ADA Summary


July 26, 1990, President George Bush signed the Americans with Disabilities Act (ADA S.933) into law.

The ADA is a comprehensive bill designed to end discrimination against persons with handicaps and to provide full accessibility for persons with handicaps, including communication handicaps such as hearing impairment. Reasonable accommodations of the ADA involve making existing facilities accessible to the disabled. This includes making an acquisition or modification of equipment or devices, including amplifiers, assistive devices, or hearing aids.

The following is a summary of relevant ADA requirements and guidelines that are specific to the hearing impaired.


Facilities Required to Provide Access:
Virtually all privately-owned businesses that provide goods and services to consumers, clients, or visitors.

Categories include:
Public Accommodations:
ADA Requirements: "No person shall be discriminated against on the basis of disability in the full and equal enjoyment of the goods, services, facilities, privileges, advantages, and accommodations of any place of public accommodation."

Discrimination Includes:
Failure to provide auxiliary aids and services unless the entity can demonstrate that such a provision would fundamentally alter the nature of the program or cause undue hardship.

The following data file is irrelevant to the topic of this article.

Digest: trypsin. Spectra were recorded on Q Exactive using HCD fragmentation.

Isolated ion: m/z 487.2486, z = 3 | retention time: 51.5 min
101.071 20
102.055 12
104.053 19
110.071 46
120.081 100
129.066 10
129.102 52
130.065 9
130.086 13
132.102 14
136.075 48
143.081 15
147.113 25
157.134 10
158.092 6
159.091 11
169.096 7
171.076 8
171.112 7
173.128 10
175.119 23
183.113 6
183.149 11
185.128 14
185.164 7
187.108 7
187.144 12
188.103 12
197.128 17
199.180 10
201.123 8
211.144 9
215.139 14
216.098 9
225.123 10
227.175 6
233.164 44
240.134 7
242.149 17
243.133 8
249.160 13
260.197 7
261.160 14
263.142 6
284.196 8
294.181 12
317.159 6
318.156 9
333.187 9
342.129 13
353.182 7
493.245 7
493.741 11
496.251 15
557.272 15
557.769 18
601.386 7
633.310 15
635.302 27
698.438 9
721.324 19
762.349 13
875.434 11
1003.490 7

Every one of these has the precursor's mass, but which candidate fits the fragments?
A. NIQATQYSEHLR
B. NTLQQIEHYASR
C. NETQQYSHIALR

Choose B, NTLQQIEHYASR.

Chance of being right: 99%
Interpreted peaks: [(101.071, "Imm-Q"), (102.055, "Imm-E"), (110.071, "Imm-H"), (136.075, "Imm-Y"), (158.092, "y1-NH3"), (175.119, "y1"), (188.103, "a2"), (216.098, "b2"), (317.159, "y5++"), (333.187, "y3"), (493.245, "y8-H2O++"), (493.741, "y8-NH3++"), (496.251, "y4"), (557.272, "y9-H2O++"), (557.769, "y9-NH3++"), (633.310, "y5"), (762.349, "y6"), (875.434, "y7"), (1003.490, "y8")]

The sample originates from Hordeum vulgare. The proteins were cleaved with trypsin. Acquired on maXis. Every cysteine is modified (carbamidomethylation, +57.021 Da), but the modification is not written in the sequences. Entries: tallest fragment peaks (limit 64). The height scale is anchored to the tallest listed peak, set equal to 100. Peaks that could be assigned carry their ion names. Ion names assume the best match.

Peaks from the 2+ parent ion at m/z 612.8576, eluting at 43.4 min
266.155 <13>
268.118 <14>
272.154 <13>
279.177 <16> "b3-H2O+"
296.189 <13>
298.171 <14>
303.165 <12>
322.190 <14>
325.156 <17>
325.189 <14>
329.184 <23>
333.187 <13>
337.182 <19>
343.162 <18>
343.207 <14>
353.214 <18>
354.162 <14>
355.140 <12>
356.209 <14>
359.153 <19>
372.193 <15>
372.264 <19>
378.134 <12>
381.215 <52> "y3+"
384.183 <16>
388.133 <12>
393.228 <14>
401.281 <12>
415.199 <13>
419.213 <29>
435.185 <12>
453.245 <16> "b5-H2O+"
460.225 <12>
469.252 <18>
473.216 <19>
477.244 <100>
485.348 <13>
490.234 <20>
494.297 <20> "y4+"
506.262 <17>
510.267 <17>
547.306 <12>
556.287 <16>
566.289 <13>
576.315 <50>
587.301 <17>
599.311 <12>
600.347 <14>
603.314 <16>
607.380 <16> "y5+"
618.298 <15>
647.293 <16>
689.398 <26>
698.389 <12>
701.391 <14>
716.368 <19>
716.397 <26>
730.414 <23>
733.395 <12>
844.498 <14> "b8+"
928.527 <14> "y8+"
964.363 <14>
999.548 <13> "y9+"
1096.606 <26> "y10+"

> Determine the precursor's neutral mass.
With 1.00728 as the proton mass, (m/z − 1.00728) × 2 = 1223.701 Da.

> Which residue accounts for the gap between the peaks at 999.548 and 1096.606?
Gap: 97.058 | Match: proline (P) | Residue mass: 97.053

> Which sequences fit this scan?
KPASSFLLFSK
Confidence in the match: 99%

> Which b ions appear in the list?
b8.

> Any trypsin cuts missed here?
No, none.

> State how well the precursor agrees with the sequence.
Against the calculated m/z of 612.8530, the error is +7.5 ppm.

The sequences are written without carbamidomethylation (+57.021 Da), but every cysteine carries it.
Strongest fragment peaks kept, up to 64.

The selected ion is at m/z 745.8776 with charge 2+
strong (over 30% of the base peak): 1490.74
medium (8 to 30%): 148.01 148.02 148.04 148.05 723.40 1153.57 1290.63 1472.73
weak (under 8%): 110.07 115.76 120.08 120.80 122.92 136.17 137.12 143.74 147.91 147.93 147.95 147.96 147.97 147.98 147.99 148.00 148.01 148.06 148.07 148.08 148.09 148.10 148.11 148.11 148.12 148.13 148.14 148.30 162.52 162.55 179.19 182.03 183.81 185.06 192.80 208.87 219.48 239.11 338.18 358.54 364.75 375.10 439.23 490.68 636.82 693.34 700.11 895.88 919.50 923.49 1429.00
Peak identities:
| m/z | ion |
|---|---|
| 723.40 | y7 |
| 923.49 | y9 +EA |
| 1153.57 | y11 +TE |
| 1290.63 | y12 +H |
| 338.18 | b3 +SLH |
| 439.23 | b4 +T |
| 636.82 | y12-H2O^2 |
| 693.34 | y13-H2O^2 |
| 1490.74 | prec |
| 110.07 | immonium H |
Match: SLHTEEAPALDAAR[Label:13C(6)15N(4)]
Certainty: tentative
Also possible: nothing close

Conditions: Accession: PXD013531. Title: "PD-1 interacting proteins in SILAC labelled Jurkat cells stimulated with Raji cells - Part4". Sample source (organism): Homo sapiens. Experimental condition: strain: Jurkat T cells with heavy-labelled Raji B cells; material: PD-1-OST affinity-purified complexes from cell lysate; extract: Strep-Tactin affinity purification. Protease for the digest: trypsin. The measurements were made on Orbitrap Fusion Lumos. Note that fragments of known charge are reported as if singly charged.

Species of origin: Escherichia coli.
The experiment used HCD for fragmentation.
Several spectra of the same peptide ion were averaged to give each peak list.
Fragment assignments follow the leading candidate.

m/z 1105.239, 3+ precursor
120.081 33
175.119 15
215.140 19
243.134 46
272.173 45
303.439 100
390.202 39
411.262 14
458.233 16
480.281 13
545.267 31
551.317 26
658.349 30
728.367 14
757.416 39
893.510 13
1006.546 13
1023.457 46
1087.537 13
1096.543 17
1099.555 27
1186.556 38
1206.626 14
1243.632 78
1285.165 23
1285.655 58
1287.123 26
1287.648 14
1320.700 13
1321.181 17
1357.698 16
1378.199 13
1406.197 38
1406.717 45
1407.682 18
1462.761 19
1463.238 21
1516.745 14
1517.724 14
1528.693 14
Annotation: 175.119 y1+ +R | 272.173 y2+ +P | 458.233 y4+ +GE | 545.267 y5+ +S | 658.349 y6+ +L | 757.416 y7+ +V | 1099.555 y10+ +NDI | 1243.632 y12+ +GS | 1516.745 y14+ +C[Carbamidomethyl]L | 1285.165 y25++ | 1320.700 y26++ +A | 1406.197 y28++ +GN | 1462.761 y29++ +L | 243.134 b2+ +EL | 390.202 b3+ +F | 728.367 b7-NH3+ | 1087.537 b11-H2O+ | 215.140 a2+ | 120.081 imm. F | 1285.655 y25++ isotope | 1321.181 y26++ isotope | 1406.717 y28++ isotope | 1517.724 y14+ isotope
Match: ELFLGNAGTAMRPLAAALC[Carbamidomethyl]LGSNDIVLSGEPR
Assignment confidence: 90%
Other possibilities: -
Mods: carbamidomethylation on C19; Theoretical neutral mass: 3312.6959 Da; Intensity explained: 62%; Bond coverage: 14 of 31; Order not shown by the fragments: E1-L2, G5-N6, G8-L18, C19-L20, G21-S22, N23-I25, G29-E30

Failure to remove architectural and communication barriers in existing facilities unless the entity can demonstrate that the change is not readily achievable. No exemptions have been made for small business.

Employment:
Discrimination in employment includes: "not making reasonable accommodations to the known limitations of a qualified person with a disability, unless the employer can demonstrate that the accommodation would impose an undue hardship, entails significant difficulty or expense (which depends on the overall size of the business), nature and cost of the accommodation, number and type of facilities, and budget size."

Note: Undue hardship will be difficult to prove for hearing assistance equipment, because of its modest cost.

Exclusions:

When was this law in effect?
July, 1992 for employers with 25 or more employees.
July, 1994 for employers with 15 or more employees.

How is the ADA enforced?
Currently, the Equal Employment Opportunity Commission (EEOC) has enforcement responsibility and can bring civil lawsuits against employers.

What are the penalties?
Assistive Listening Systems and Compliance with the ADA:
The Architectural and Transportation Barriers Compliance Board (ATBCB) states that FM, infrared and induction loop assistive listening systems are acceptable for meeting the requirements of the Americans with Disabilities Act (ADA).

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Last updated 99/11/18
© Leonard Pham, Scott Hampton, Sangwon Lee, Joshua Kneas, 1997. Edited and maintained by J.A.N. Lee.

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